Statistics do not lie. In Australia, one in four women experienced physical, sexual abuse and/or violence by a current or former intimate partner, and one in five women experienced sexual abuse since the age of 15.
If this is the picture, chances are that we will know, live, work and socialise with someone impacted by this.
These statistics are not surprising if we look at some of the worrying attitudes among young people. The Line Campaign, commissioned by Our Watch, found one in three young people believed "exerting control over someone is not a form of violence", one in six believed women should know their place, and one in four thought it was normal for men to pressure women into sex.
As a counsellor, I work with many girls and young women who often feel coerced into sex and intimate relationships before they are ready. Many parents I work with feel ill-equipped in talking to their children about sex and safe relationships. And we know that sex education in schools has not adequately addressed these issues.
Feeling Safe and Free is an example of a new community-led project that is working to address these issues. Feeling Safe and Free is an innovative program designed to engage young people in challenging but important conversations about sex, sexual grooming, sexual harassment, pornography, coercive control, intimate abuse, and safe relationships. These are not easy subjects to talk about. That is why we have designed a unique program that uses of a range of interactive and creative storytelling and media such as theatre, puppetry and animation to engage young people in these conversations.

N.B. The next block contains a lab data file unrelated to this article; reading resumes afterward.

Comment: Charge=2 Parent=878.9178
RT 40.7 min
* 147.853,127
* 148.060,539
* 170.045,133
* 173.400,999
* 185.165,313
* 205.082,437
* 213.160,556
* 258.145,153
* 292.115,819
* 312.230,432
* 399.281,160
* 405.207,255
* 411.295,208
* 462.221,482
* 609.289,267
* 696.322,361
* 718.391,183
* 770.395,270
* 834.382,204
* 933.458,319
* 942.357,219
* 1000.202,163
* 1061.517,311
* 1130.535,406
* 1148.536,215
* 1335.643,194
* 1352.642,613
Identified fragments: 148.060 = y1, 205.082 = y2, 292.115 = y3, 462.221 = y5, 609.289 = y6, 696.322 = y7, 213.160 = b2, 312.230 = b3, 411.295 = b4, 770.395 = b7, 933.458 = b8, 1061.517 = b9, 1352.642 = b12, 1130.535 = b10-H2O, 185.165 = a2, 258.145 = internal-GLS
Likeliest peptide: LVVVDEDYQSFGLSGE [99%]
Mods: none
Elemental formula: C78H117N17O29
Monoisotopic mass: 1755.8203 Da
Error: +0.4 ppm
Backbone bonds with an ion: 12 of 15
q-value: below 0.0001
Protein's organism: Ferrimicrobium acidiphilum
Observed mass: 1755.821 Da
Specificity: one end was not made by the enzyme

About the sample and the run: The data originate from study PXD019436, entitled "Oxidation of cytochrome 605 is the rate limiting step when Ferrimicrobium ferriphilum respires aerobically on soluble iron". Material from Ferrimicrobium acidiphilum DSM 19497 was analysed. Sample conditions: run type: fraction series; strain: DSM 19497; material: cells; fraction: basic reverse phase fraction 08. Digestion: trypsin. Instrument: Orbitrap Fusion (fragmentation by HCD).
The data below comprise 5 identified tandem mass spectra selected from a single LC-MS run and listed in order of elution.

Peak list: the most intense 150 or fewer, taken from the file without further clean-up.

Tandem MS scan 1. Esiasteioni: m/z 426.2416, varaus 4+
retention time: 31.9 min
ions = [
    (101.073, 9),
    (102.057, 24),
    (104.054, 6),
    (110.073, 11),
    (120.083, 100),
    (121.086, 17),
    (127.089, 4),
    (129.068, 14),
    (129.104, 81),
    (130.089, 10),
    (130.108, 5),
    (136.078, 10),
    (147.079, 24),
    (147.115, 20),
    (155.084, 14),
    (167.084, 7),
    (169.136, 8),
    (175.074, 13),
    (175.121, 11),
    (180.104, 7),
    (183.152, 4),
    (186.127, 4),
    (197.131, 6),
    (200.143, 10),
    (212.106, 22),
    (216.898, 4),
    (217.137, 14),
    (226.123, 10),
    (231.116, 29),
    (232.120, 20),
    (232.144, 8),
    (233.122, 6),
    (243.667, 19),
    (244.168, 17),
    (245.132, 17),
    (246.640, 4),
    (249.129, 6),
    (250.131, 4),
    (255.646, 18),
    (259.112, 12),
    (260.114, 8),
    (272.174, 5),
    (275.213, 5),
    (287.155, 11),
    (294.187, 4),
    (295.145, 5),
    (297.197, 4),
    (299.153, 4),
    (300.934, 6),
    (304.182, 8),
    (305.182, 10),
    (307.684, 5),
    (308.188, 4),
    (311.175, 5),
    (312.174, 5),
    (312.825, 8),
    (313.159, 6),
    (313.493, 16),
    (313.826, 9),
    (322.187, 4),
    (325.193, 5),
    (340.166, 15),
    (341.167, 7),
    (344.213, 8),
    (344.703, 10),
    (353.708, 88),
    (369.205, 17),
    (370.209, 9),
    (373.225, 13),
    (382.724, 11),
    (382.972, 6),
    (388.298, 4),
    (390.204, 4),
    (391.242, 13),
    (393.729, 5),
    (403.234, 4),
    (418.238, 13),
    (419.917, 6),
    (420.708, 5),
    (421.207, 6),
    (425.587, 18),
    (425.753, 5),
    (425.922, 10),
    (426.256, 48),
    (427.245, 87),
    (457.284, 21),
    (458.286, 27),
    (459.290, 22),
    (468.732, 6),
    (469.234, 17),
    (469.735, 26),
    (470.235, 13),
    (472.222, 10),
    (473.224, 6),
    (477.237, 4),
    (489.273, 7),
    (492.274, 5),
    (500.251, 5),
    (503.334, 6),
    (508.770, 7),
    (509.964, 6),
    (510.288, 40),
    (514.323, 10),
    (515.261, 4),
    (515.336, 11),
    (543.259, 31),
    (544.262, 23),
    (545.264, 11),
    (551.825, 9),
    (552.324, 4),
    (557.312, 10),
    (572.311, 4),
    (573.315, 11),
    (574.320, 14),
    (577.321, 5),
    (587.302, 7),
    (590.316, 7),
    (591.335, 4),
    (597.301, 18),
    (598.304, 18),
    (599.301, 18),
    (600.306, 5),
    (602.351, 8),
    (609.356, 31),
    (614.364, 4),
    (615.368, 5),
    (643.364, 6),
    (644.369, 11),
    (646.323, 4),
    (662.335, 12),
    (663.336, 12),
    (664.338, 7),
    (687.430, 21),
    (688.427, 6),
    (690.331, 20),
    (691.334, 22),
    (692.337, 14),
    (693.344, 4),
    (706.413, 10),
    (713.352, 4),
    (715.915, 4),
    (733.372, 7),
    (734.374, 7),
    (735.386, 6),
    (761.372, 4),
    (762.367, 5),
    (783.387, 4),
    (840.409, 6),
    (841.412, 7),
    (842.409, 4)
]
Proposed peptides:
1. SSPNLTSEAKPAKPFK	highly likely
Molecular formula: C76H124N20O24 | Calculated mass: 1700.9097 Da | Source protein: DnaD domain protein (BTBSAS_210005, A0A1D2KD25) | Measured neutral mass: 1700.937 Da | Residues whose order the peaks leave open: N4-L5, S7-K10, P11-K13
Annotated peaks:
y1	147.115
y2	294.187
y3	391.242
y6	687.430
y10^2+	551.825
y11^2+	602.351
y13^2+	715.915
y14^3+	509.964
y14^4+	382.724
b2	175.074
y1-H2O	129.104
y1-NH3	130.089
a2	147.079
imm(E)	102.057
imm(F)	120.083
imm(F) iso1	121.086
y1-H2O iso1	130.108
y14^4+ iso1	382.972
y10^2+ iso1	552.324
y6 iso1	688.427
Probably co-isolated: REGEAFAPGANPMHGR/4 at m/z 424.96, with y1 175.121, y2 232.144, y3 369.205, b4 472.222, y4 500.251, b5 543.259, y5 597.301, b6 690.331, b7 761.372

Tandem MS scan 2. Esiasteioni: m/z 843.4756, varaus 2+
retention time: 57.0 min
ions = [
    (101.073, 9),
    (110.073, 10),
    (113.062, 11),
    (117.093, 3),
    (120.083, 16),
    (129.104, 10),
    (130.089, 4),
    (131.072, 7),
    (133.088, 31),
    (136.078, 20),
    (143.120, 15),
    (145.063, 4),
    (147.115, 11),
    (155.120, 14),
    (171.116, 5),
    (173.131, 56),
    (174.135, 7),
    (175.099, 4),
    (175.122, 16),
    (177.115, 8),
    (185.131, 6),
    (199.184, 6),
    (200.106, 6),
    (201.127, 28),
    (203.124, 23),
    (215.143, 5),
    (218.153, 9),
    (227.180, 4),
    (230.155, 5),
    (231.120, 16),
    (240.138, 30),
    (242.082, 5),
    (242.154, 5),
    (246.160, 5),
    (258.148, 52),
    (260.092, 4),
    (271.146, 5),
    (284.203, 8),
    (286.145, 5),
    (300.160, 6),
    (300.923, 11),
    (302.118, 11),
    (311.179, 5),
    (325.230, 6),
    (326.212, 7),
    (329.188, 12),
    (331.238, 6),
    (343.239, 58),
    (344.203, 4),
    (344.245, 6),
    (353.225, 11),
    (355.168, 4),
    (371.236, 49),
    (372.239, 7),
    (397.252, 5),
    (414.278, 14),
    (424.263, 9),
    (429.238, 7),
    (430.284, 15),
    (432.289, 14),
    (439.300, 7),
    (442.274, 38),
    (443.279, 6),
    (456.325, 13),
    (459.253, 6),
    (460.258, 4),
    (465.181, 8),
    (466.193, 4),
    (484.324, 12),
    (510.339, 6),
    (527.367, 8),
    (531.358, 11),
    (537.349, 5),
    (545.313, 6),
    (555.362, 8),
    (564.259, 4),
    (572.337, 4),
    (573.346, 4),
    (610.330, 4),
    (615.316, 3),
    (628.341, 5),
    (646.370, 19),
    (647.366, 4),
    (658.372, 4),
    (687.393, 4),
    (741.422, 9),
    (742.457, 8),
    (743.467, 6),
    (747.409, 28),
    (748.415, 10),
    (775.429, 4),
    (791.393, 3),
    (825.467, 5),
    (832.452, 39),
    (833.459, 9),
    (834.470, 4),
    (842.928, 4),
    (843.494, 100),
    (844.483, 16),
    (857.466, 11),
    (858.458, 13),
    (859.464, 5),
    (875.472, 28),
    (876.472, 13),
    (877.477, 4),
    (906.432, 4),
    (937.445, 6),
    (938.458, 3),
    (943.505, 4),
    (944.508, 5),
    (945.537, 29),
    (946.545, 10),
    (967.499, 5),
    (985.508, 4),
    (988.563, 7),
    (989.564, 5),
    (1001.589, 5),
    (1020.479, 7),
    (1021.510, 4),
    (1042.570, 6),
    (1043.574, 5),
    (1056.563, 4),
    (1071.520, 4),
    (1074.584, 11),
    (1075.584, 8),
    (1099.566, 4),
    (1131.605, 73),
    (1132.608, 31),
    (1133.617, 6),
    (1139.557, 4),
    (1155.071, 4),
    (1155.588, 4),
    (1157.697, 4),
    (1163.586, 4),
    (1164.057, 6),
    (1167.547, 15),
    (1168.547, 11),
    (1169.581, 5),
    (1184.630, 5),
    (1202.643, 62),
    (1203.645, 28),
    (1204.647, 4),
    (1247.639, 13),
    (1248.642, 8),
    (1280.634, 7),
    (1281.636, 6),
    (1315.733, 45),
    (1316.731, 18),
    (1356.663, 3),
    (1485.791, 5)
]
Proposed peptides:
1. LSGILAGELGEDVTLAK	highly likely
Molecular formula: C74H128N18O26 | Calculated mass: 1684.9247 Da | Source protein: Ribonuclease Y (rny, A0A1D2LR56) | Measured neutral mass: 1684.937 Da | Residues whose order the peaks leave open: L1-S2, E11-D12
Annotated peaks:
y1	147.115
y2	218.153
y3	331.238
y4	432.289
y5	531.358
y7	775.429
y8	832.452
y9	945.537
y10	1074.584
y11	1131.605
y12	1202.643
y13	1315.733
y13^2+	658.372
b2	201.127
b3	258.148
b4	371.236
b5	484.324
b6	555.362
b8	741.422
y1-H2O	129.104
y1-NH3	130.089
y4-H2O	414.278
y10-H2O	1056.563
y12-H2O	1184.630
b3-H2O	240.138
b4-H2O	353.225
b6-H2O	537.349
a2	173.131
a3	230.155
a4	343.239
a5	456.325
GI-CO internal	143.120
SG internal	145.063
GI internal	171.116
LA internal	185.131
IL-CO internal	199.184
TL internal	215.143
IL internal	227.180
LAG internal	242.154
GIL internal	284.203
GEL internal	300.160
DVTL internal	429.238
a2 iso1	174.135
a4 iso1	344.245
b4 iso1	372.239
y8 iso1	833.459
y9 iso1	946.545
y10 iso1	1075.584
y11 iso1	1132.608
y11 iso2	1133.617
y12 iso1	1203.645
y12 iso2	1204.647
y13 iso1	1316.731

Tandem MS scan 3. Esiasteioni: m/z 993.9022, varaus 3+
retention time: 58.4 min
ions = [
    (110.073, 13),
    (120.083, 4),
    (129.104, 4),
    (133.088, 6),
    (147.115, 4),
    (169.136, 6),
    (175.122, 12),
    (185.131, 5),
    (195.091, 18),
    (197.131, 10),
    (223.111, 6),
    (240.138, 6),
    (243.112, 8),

These conversations with young people need to start in our families, in schools and the wider community. I think the media plays a huge part in providing the platform for these conversations and in putting the issue permanently on the agenda.
The Australian Human Rights Commission's 2020 report, Respect@Work, found one in three people experienced sexual harassment at work over a five-year period.
Our workplaces, organisations and institutions also need to have these conversations and put in place mechanisms that create a workplace culture where people feel safe and supported to call out inappropriate behaviours.
Statistics do not lie, and we all have a role to play in equipping our young people with the knowledge, tools and skills that they need to be able to navigate the world safely and freely.
Dr Marilyn Metta is from the Centre for Human Rights Education at Curtin University.